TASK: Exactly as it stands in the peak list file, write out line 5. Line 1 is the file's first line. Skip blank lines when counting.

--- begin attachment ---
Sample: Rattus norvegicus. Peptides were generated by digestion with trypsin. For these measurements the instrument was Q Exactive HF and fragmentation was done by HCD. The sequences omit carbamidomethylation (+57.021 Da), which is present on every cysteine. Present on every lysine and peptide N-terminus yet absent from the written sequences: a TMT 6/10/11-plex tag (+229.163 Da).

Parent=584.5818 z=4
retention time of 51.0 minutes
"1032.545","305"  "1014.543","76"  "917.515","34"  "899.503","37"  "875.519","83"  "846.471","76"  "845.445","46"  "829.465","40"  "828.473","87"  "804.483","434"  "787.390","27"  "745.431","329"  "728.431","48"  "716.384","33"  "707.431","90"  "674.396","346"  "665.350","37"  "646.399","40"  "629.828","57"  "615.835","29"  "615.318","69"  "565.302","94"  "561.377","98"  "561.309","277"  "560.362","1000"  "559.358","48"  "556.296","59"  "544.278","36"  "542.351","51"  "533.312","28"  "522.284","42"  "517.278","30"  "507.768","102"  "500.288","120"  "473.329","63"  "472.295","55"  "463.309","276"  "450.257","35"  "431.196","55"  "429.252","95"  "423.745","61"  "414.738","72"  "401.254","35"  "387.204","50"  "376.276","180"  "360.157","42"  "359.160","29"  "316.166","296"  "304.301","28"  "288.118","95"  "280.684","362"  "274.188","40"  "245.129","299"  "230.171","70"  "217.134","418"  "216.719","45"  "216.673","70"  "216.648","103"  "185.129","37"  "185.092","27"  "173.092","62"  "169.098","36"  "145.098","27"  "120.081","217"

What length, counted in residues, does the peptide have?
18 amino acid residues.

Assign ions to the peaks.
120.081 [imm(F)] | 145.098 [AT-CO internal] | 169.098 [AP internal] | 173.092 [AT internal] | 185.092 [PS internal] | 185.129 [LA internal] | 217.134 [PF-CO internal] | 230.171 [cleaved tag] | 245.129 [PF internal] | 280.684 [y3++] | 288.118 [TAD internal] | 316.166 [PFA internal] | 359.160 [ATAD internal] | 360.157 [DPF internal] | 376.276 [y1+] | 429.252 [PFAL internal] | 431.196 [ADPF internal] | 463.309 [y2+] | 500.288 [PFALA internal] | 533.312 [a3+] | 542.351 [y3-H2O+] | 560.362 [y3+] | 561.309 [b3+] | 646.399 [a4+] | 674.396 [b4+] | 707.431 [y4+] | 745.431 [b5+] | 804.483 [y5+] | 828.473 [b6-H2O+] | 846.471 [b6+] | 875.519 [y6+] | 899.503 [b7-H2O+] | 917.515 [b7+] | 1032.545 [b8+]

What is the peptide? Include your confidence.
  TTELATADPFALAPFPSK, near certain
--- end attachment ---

What length, counted in residues, does the peptide have?